New Delhi: Subramaniya Siva is most well known as the first person to be imprisoned in the erstwhile Madras region by the British rulers over sedition charges. But the Tamil nationalist fought another lesser-known battle in his lifetime — the Tanittamil literary movement.
“Let your tongue speak Tamil only. Let the quill you hold write Tamil only. Let your heart speak Tamil only. Let Dame Tamil with her Grace protect you,” wrote Siva in the November 1915 issue of Gnanabhanu, a monthly he edited and published.
In his book Vitutalaipporil Tamil Valarnta Varalaru (History of development of Tamil in the freedom struggle), M.P. Sivagnanam gave an insight into Siva’s deep seated love for Tamil, as described by Karthigesu Sivathamby in the journal Social Scientist.
Started by Maraimalai Adigal, the Tanittamil (‘pure Tamil’) literary movement intended to rid the Tamil language of non-Tamil words, especially Sanskrit. The extreme nationalist movement propagated by Subramaniya Siva was the most significant of all Tamil revivalist movements organised by nationalists, wrote Sivathamby.
Born on 4 October 1884 to a Brahmin Iyer family in Vathalagundu near Dindugal in the district of Madurai, Siva believed that language is the soul of a community, and “if the Tamil language is destroyed, the greatness of Tamils will be lost”.
Such was his passion for pure Tamil that he wrote an advertisement which was published in Gnanabhanu as such:
‘Five rupees’ — “Can you write pure Tamil? If so, rush in. A lover of Tamil has come forward to offer five rupees (as a prize) for anyone who writes, not less than eight pages on the history of St. Tiruvalluvar in our Gnanabhanu, which uses only pure Tamil words with no mixtures of words from other languages like Sanskrit.”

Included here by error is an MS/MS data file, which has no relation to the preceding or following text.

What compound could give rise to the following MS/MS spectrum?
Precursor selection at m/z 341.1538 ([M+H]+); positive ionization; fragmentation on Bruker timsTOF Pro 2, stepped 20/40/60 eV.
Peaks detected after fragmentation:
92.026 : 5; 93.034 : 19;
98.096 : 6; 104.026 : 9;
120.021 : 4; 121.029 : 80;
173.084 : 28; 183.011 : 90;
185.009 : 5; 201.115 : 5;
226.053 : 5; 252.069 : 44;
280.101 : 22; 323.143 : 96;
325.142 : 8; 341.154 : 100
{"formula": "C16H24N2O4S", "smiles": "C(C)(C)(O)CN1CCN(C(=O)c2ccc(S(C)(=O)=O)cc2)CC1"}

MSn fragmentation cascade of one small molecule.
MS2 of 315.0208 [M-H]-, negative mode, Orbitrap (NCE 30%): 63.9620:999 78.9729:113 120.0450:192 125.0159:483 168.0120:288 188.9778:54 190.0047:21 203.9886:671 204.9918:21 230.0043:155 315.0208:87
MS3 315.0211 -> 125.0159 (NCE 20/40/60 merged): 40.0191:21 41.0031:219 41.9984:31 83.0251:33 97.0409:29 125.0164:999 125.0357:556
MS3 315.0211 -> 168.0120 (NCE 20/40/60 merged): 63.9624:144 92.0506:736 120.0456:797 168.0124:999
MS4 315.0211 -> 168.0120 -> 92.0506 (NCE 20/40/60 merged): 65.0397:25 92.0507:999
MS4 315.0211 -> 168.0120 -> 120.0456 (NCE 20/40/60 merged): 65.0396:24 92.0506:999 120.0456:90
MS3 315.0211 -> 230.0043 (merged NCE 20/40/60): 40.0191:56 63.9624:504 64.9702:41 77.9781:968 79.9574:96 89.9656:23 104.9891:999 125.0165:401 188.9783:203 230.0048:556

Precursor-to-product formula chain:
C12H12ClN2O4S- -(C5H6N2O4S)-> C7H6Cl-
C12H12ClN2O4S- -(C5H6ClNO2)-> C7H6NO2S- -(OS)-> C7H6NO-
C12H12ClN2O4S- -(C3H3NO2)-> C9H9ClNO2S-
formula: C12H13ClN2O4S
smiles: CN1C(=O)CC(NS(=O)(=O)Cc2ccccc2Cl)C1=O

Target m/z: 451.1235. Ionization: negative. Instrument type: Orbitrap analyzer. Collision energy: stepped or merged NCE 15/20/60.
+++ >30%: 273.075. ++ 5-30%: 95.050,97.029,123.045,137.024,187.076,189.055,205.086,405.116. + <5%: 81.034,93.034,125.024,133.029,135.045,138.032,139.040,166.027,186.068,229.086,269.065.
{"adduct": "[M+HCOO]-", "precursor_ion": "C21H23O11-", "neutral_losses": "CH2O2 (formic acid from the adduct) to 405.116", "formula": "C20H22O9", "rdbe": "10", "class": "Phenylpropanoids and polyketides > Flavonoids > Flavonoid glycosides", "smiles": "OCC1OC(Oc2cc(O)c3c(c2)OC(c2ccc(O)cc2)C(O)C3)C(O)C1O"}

Subramaniya Siva was one of the greatest nationalists of the Tilak era. Within the Congress movement, Siva was able to bring forth Tamil nationalists who supported the use of ‘pure Tamil’ words.
In 1906, Siva found himself to be inspired by the speech of Sri Thahurkhan of the Arya Samaj in Trivandrum. He persuaded many young men like himself to join the freedom movement, by establishing ‘Dharma Paribalana Samaj’. This led to the activist’s first brush with authority, with the British Indian government sentencing him to six years of severe imprisonment in 1908.
But Gnanabhanu helped him keep the freedom struggle alive while in prison. Siva even helped staged labour agitations in then Calcutta, Madras, Tuticorin and Tirunelveli. In conjunction with the freedom struggle was Tanittamil Iyakkam, which is best understood as a cultural expression of a political movement.
In his prolific writings, Siva fashioned that genuine Tamil revival had to coincide with an “all-India perspective”. Congress also proved its commitment to the revival of national languages in 1915 at a reception held in Mayuram (now Mayiladuthurai) when Mahatma Gandhi responded to a welcome address presented in English: “Nationalism cannot be developed by killing our national languages and using English in their place.”
Siva’s campaign for the Tanittamil literary movement put Tamil language at the forefront, politically. It brought out simmering tensions of a community that desired to direct matters politically, but was denied it on the grounds of language. His writings inspired generations by granting the language its independence, and by virtue of that, its sweetness.
The writer was diagnosed with leprosy while he was serving one of his many prison terms. Despite his many illnesses, he continued to fight for India’s independence.
In 1921, he planned on constructing a temple for ‘Bharat Mata’ and laid the foundation stone in Papparapatti two years later. However, Subramaniya Siva succumbed to leprosy and breathed his last on 23 July 1925. To commemorate his contribution to the freedom struggle, former Tamil Nadu chief minister J. Jayalalithaa inaugurated his memorial in Papparapatti in 2012.